Random and occasional musings on the good things in life - music, food and football. And some other stuff too.
Wednesday, February 24, 2010
Horses - Patti Smith
"Jesus died for someone's sins - but not mine."
The opening line of Gloria, the opening song on Horses, Patti Smith's debut album, released in 1975. Arguably the greatest debut album ever. It sounded like nothing released before, and very little since. It took complex, erudite poetry infused with startling imagery, and combined it with a range of musical styles including rock, rock and roll and reggae. It predated and informed punk, and confirmed that women could compete with men in the rock arena without compromise.
Horses is a difficult album, but sounds to these ears as fresh as it did on first hearing, thirty years ago. Each time I listen (and you do have to listen - this is not background music) new things surface and entrance. The subject matter is stark, but not depressing - there is a confidence and defiance that suggests redemption and self-belief despite the violence and death.
Gloria's opening line is a statement of intent, a manifesto even, which leads into the tale of a lesbian love affair infused with the spirit of Van Morrison's original, which is transcended and pummelled into submission by the band, before slowing into a defiant restatement of the opening line.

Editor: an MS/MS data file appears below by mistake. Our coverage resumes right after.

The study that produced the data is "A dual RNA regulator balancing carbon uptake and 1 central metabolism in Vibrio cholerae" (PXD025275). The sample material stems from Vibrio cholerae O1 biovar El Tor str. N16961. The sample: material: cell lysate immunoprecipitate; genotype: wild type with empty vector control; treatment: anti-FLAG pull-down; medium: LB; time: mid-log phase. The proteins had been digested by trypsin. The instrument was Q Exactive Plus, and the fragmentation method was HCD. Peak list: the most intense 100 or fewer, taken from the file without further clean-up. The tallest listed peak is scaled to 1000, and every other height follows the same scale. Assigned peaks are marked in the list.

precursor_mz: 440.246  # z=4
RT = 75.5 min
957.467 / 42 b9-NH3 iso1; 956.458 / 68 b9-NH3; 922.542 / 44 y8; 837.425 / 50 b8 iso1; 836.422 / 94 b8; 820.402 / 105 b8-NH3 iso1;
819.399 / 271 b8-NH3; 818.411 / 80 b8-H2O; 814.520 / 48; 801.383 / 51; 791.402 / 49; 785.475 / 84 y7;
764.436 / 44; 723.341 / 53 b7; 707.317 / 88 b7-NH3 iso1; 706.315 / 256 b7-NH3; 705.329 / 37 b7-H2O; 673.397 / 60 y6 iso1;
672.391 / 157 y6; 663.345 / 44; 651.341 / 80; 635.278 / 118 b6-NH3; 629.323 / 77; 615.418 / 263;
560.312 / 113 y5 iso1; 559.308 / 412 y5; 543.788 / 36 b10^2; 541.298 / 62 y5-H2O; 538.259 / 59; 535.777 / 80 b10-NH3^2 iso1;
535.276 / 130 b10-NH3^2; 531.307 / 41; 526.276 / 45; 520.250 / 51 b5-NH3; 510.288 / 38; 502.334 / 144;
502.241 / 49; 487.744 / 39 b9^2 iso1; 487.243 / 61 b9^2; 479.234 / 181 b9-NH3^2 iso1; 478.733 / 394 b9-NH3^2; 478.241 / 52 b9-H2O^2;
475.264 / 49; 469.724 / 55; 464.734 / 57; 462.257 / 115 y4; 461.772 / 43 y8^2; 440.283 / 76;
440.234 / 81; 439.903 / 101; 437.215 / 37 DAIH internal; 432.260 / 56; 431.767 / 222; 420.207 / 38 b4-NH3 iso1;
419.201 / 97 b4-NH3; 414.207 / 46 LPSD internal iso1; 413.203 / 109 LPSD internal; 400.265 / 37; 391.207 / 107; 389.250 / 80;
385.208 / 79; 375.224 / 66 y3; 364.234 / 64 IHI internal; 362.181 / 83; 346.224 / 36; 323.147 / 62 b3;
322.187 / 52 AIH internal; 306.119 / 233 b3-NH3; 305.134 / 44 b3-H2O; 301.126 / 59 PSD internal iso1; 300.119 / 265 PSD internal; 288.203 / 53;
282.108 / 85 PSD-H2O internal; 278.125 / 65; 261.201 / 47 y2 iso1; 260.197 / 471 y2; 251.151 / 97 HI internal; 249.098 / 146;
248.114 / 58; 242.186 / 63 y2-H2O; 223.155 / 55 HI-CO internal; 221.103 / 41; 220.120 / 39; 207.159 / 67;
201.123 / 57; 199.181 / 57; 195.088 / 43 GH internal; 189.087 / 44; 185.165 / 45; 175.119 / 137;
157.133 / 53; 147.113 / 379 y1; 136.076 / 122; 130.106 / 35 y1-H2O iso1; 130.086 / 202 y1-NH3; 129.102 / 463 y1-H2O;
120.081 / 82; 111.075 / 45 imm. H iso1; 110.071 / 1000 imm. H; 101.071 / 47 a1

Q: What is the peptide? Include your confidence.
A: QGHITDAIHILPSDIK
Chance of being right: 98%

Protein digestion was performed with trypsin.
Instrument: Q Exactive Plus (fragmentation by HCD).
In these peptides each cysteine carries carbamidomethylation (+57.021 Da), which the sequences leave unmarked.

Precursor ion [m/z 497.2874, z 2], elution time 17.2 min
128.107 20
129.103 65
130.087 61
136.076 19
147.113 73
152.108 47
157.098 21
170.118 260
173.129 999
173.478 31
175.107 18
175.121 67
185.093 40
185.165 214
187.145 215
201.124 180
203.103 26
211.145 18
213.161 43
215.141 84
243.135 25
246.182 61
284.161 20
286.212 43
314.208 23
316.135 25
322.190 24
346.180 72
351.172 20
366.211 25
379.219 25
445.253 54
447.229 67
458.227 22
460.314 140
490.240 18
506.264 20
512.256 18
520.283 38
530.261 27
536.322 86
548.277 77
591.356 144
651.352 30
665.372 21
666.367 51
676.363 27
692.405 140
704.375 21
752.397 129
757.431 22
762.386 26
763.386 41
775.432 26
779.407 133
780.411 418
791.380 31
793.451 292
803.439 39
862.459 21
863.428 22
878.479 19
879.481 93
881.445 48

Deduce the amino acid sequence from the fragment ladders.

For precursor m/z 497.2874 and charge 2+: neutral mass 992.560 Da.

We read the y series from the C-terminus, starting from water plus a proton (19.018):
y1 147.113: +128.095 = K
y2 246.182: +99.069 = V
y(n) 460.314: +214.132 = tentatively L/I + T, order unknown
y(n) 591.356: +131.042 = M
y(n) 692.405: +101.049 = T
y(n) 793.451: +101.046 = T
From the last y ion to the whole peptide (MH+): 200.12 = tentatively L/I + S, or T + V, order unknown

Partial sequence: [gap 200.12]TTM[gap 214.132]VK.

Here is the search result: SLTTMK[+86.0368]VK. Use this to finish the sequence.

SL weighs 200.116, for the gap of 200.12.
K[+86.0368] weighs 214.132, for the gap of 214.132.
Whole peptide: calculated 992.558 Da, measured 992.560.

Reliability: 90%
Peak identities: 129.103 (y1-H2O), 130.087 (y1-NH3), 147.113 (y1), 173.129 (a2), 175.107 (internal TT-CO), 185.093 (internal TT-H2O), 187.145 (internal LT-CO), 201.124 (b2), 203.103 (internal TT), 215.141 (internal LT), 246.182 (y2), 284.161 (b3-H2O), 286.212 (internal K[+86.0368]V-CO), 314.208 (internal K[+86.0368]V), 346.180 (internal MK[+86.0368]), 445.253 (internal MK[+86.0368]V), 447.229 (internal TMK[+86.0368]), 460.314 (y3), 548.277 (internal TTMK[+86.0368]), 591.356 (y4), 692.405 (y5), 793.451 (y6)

Land (Horses/Land of a Thousand Dances/La Mer(de)) is the highpoint of an album full of highpoints, and the possibly the best combination of poetry, imagery and rock ever. As with Gloria, it takes a 60's classic, and subverts it into something huge and compelling. Again, the subject matter is dark - centering on a homosexual rape and subsequent suicide but it makes that response feel almost positive - something other than 'surrender' - before referencing Gloria as the cycle comes to it's conclusion. Powerful, compelling stuff. Patti playing in the sea of possibility.
But to focus on these two (admittedly standout) tracks is to undersell the rest of the album - the stream of consciousness that suffuses Birdland, the lilting reggae of Redondo Beach and the closing lament that is Elegie.
Horses will not be for everyone - it took me a few years to really 'get' the album - but persevere and you will find the beauty that lurks within.
Posted by Paul Waring at 10:34 am
Labels: Patti Smith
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